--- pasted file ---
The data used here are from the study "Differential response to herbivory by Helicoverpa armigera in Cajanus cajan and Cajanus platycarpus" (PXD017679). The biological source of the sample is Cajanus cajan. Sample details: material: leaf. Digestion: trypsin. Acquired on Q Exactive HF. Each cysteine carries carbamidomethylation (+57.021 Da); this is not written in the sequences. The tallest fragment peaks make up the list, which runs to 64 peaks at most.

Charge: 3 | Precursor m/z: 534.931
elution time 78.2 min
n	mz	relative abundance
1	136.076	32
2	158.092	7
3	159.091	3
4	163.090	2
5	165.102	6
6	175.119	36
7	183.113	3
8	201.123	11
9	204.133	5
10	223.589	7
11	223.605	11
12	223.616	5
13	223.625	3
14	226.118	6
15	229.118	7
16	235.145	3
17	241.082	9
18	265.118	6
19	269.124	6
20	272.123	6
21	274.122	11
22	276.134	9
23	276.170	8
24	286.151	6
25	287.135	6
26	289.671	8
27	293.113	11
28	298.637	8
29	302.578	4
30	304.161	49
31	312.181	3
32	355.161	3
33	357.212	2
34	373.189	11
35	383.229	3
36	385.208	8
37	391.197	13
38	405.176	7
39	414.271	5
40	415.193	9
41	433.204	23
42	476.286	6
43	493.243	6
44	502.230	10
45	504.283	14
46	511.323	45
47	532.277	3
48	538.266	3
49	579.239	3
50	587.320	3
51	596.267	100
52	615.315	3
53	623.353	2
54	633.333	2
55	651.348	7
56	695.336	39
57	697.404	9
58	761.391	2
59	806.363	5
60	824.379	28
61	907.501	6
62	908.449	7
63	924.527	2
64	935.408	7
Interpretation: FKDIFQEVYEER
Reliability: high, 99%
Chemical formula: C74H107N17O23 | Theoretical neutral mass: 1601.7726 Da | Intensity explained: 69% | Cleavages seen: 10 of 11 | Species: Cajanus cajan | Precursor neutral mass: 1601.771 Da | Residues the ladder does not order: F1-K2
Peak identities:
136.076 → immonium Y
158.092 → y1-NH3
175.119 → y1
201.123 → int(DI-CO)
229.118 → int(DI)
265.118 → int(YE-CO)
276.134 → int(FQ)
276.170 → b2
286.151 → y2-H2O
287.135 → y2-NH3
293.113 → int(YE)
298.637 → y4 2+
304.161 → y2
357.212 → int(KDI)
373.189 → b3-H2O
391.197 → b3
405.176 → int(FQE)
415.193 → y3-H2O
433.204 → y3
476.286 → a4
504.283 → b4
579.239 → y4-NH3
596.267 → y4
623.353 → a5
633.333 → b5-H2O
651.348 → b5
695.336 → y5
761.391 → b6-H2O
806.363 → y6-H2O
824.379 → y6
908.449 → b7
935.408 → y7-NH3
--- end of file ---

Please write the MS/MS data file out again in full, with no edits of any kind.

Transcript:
The data used here are from the study "Differential response to herbivory by Helicoverpa armigera in Cajanus cajan and Cajanus platycarpus" (PXD017679). The biological source of the sample is Cajanus cajan. Sample details: material: leaf. Digestion: trypsin. Acquired on Q Exactive HF. Each cysteine carries carbamidomethylation (+57.021 Da); this is not written in the sequences. The tallest fragment peaks make up the list, which runs to 64 peaks at most.

Charge: 3 | Precursor m/z: 534.931
elution time 78.2 min
n	mz	relative abundance
1	136.076	32
2	158.092	7
3	159.091	3
4	163.090	2
5	165.102	6
6	175.119	36
7	183.113	3
8	201.123	11
9	204.133	5
10	223.589	7
11	223.605	11
12	223.616	5
13	223.625	3
14	226.118	6
15	229.118	7
16	235.145	3
17	241.082	9
18	265.118	6
19	269.124	6
20	272.123	6
21	274.122	11
22	276.134	9
23	276.170	8
24	286.151	6
25	287.135	6
26	289.671	8
27	293.113	11
28	298.637	8
29	302.578	4
30	304.161	49
31	312.181	3
32	355.161	3
33	357.212	2
34	373.189	11
35	383.229	3
36	385.208	8
37	391.197	13
38	405.176	7
39	414.271	5
40	415.193	9
41	433.204	23
42	476.286	6
43	493.243	6
44	502.230	10
45	504.283	14
46	511.323	45
47	532.277	3
48	538.266	3
49	579.239	3
50	587.320	3
51	596.267	100
52	615.315	3
53	623.353	2
54	633.333	2
55	651.348	7
56	695.336	39
57	697.404	9
58	761.391	2
59	806.363	5
60	824.379	28
61	907.501	6
62	908.449	7
63	924.527	2
64	935.408	7
Interpretation: FKDIFQEVYEER
Reliability: high, 99%
Chemical formula: C74H107N17O23 | Theoretical neutral mass: 1601.7726 Da | Intensity explained: 69% | Cleavages seen: 10 of 11 | Species: Cajanus cajan | Precursor neutral mass: 1601.771 Da | Residues the ladder does not order: F1-K2
Peak identities:
136.076 → immonium Y
158.092 → y1-NH3
175.119 → y1
201.123 → int(DI-CO)
229.118 → int(DI)
265.118 → int(YE-CO)
276.134 → int(FQ)
276.170 → b2
286.151 → y2-H2O
287.135 → y2-NH3
293.113 → int(YE)
298.637 → y4 2+
304.161 → y2
357.212 → int(KDI)
373.189 → b3-H2O
391.197 → b3
405.176 → int(FQE)
415.193 → y3-H2O
433.204 → y3
476.286 → a4
504.283 → b4
579.239 → y4-NH3
596.267 → y4
623.353 → a5
633.333 → b5-H2O
651.348 → b5
695.336 → y5
761.391 → b6-H2O
806.363 → y6-H2O
824.379 → y6
908.449 → b7
935.408 → y7-NH3